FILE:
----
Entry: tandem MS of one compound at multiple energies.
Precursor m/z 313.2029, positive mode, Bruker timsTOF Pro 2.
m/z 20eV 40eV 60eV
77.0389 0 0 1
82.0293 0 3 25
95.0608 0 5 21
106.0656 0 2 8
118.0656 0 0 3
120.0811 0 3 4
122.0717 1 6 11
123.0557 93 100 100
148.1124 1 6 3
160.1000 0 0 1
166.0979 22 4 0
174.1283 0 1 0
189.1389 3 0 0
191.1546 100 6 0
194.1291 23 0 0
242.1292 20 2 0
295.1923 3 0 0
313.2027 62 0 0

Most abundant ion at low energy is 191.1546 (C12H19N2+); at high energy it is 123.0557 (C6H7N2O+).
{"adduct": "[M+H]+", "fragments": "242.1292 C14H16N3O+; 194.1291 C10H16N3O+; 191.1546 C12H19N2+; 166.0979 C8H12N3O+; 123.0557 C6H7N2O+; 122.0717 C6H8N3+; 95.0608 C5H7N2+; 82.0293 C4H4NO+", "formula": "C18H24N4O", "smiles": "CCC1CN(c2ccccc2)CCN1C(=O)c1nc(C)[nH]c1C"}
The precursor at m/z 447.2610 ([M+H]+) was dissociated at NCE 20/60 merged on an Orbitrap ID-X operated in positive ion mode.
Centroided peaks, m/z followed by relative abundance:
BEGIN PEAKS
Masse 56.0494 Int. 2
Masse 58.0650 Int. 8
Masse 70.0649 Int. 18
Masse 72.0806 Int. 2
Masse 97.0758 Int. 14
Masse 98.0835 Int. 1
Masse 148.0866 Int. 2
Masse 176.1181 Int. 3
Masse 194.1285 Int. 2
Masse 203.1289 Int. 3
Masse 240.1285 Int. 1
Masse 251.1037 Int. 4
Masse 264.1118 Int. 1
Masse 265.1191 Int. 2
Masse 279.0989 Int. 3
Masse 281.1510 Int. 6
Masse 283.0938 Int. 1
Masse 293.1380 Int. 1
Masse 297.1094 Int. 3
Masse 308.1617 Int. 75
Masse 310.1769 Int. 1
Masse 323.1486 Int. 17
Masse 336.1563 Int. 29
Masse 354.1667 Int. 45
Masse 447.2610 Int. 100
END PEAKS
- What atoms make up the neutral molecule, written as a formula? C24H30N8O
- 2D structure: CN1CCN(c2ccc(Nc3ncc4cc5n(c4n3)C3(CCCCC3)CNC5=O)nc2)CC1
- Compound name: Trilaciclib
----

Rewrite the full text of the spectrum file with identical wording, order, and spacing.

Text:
Entry: tandem MS of one compound at multiple energies.
Precursor m/z 313.2029, positive mode, Bruker timsTOF Pro 2.
m/z 20eV 40eV 60eV
77.0389 0 0 1
82.0293 0 3 25
95.0608 0 5 21
106.0656 0 2 8
118.0656 0 0 3
120.0811 0 3 4
122.0717 1 6 11
123.0557 93 100 100
148.1124 1 6 3
160.1000 0 0 1
166.0979 22 4 0
174.1283 0 1 0
189.1389 3 0 0
191.1546 100 6 0
194.1291 23 0 0
242.1292 20 2 0
295.1923 3 0 0
313.2027 62 0 0

Most abundant ion at low energy is 191.1546 (C12H19N2+); at high energy it is 123.0557 (C6H7N2O+).
{"adduct": "[M+H]+", "fragments": "242.1292 C14H16N3O+; 194.1291 C10H16N3O+; 191.1546 C12H19N2+; 166.0979 C8H12N3O+; 123.0557 C6H7N2O+; 122.0717 C6H8N3+; 95.0608 C5H7N2+; 82.0293 C4H4NO+", "formula": "C18H24N4O", "smiles": "CCC1CN(c2ccccc2)CCN1C(=O)c1nc(C)[nH]c1C"}
The precursor at m/z 447.2610 ([M+H]+) was dissociated at NCE 20/60 merged on an Orbitrap ID-X operated in positive ion mode.
Centroided peaks, m/z followed by relative abundance:
BEGIN PEAKS
Masse 56.0494 Int. 2
Masse 58.0650 Int. 8
Masse 70.0649 Int. 18
Masse 72.0806 Int. 2
Masse 97.0758 Int. 14
Masse 98.0835 Int. 1
Masse 148.0866 Int. 2
Masse 176.1181 Int. 3
Masse 194.1285 Int. 2
Masse 203.1289 Int. 3
Masse 240.1285 Int. 1
Masse 251.1037 Int. 4
Masse 264.1118 Int. 1
Masse 265.1191 Int. 2
Masse 279.0989 Int. 3
Masse 281.1510 Int. 6
Masse 283.0938 Int. 1
Masse 293.1380 Int. 1
Masse 297.1094 Int. 3
Masse 308.1617 Int. 75
Masse 310.1769 Int. 1
Masse 323.1486 Int. 17
Masse 336.1563 Int. 29
Masse 354.1667 Int. 45
Masse 447.2610 Int. 100
END PEAKS
- What atoms make up the neutral molecule, written as a formula? C24H30N8O
- 2D structure: CN1CCN(c2ccc(Nc3ncc4cc5n(c4n3)C3(CCCCC3)CNC5=O)nc2)CC1
- Compound name: Trilaciclib